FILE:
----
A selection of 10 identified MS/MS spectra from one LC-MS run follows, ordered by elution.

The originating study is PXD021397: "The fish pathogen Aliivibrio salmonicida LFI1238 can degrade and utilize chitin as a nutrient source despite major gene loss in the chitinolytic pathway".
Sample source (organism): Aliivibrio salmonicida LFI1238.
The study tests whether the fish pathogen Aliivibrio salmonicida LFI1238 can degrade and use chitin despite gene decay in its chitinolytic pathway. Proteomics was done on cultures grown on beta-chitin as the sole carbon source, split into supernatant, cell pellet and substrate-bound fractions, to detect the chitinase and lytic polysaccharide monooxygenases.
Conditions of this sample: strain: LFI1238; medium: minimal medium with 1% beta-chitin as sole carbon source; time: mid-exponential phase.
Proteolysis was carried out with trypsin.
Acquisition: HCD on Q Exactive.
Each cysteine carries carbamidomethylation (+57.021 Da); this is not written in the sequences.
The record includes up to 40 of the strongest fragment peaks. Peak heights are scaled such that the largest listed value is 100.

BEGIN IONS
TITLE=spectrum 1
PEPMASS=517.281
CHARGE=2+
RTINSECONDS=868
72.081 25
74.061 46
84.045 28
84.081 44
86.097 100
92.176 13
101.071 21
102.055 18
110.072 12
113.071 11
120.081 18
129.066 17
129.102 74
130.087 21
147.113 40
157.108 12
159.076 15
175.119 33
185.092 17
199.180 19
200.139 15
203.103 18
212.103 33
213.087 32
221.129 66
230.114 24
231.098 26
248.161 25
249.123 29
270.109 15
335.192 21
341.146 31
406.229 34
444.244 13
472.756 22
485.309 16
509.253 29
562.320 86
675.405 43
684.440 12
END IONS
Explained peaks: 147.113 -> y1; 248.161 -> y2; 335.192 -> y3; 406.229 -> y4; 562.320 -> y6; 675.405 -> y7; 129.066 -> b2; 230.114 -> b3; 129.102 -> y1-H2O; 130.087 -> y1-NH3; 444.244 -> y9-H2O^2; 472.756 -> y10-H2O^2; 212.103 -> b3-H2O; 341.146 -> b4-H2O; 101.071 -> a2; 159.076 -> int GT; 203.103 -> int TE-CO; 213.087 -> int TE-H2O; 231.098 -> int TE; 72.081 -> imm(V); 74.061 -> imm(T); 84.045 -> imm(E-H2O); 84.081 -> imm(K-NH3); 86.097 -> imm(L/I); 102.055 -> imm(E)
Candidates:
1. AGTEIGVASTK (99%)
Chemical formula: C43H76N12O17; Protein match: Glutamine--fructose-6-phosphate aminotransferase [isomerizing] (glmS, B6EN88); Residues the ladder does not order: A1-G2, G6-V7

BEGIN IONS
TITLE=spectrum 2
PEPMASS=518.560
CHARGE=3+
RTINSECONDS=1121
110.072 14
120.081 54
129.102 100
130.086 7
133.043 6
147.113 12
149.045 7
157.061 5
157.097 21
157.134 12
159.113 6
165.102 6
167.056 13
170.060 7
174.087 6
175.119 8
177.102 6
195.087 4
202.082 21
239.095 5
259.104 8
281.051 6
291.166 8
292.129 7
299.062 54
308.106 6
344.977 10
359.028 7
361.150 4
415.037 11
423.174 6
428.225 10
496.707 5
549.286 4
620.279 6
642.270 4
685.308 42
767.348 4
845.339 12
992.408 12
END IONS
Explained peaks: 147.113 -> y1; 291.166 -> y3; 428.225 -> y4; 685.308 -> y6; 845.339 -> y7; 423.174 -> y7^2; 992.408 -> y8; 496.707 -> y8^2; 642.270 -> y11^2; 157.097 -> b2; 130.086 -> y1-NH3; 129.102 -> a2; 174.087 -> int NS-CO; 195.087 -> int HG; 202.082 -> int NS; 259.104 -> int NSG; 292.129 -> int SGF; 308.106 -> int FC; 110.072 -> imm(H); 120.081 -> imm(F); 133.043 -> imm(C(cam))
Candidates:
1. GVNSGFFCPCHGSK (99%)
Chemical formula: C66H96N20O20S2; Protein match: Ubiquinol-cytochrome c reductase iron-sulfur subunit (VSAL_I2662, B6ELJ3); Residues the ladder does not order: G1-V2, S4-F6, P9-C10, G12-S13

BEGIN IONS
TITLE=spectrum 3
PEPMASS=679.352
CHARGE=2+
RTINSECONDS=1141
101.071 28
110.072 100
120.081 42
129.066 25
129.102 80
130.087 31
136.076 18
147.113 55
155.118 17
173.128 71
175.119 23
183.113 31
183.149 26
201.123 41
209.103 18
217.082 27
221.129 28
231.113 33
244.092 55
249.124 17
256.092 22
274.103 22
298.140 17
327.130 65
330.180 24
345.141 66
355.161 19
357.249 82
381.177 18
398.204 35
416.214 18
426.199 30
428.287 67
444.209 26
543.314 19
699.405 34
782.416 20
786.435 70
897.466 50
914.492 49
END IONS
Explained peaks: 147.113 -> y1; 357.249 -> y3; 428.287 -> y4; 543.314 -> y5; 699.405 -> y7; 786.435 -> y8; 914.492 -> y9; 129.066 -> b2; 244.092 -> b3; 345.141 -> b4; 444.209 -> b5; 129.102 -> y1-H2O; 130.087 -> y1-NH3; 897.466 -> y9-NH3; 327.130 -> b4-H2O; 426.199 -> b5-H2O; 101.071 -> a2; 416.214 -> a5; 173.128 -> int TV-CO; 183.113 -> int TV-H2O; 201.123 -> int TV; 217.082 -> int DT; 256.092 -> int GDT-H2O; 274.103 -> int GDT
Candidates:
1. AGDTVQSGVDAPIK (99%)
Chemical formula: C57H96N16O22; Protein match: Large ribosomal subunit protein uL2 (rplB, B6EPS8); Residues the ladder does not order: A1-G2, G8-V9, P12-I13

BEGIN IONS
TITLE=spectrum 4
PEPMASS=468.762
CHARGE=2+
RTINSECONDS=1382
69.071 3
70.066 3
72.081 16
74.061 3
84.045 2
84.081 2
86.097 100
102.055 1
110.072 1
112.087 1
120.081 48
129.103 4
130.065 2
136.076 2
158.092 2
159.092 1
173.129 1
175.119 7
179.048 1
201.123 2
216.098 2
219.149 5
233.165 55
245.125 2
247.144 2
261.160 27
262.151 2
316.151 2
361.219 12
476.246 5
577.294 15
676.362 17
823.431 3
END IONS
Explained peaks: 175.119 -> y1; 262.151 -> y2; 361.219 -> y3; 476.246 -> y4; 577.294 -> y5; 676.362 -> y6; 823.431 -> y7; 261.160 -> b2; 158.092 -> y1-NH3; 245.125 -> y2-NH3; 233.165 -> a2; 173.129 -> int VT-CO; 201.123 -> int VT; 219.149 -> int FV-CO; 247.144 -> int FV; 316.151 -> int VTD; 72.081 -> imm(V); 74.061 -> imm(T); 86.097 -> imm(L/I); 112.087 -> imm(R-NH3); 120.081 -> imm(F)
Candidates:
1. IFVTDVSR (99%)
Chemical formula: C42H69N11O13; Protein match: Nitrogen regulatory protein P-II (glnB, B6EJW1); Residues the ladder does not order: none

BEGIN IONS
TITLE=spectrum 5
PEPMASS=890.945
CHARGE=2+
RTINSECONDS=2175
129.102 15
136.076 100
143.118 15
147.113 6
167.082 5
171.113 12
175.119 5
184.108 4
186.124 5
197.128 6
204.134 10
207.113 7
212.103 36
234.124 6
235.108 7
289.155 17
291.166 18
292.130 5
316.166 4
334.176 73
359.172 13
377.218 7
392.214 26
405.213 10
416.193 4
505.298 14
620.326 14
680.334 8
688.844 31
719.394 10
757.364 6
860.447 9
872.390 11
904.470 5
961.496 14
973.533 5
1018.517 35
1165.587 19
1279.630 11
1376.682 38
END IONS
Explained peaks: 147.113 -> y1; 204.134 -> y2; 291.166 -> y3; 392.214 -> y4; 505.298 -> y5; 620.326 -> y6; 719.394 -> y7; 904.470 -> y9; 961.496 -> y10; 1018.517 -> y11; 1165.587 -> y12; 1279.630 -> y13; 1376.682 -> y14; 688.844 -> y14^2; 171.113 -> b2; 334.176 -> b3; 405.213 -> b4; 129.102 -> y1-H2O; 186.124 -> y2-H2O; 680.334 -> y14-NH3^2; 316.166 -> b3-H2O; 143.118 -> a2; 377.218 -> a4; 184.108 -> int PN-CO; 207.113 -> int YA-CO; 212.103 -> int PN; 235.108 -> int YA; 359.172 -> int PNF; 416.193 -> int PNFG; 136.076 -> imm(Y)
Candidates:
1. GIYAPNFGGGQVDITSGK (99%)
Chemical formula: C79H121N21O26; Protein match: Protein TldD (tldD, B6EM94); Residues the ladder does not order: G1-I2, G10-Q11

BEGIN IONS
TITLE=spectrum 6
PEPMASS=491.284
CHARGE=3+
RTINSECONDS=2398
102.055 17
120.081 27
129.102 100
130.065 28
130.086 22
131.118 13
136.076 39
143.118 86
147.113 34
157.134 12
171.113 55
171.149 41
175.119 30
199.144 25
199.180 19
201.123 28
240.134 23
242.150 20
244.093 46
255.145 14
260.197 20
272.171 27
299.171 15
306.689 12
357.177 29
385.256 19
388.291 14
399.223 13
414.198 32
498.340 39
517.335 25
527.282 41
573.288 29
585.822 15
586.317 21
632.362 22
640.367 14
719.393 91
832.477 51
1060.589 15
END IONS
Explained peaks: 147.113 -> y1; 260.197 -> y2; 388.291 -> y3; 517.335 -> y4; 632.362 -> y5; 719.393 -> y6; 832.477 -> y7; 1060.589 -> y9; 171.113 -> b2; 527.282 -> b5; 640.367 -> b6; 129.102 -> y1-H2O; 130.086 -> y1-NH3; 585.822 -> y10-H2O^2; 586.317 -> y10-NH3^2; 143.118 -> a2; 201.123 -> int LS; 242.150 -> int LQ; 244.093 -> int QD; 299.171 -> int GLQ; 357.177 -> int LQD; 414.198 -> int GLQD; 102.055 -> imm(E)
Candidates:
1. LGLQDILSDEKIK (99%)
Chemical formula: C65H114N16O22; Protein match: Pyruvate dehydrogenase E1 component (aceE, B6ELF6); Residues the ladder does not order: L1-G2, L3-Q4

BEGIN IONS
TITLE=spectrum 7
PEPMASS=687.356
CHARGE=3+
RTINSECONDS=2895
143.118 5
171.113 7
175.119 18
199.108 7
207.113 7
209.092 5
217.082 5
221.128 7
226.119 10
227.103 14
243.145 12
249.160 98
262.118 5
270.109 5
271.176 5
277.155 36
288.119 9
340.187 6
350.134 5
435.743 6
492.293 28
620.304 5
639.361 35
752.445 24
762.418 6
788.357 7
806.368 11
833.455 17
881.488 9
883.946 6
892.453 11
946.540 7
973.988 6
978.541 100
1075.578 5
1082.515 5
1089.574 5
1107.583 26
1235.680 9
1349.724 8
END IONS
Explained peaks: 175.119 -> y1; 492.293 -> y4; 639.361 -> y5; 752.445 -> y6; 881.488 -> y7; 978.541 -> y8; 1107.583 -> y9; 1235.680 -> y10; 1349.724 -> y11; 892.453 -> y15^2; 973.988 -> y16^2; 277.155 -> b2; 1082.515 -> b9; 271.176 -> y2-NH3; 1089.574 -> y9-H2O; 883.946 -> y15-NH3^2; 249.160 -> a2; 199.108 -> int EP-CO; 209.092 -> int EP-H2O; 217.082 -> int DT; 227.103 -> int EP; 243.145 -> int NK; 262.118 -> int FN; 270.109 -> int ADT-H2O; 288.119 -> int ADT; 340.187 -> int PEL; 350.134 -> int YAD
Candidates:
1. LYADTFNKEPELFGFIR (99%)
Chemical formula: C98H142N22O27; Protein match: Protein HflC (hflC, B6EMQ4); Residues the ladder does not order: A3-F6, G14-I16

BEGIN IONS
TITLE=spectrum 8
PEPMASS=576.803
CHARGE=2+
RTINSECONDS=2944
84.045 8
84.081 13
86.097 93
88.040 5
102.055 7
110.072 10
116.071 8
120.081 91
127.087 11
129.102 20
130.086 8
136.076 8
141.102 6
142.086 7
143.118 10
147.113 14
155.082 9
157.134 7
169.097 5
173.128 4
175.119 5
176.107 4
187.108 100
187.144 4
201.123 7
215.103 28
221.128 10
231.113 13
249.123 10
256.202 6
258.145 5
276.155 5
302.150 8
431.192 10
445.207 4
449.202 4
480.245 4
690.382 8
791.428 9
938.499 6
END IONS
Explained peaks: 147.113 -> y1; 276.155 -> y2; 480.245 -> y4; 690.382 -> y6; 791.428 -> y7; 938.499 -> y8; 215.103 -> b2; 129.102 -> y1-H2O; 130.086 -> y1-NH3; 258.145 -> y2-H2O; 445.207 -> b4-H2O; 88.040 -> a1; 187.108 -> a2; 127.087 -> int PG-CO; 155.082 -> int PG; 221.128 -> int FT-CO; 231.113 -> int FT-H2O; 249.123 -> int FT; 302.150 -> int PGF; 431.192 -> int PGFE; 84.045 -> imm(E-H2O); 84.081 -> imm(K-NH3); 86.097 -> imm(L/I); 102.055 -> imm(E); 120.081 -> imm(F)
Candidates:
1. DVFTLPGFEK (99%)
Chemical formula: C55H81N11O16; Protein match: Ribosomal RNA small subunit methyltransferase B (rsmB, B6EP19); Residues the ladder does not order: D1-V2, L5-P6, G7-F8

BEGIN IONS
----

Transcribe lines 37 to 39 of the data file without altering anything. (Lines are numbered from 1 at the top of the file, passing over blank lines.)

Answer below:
212.103 33
213.087 32
221.129 66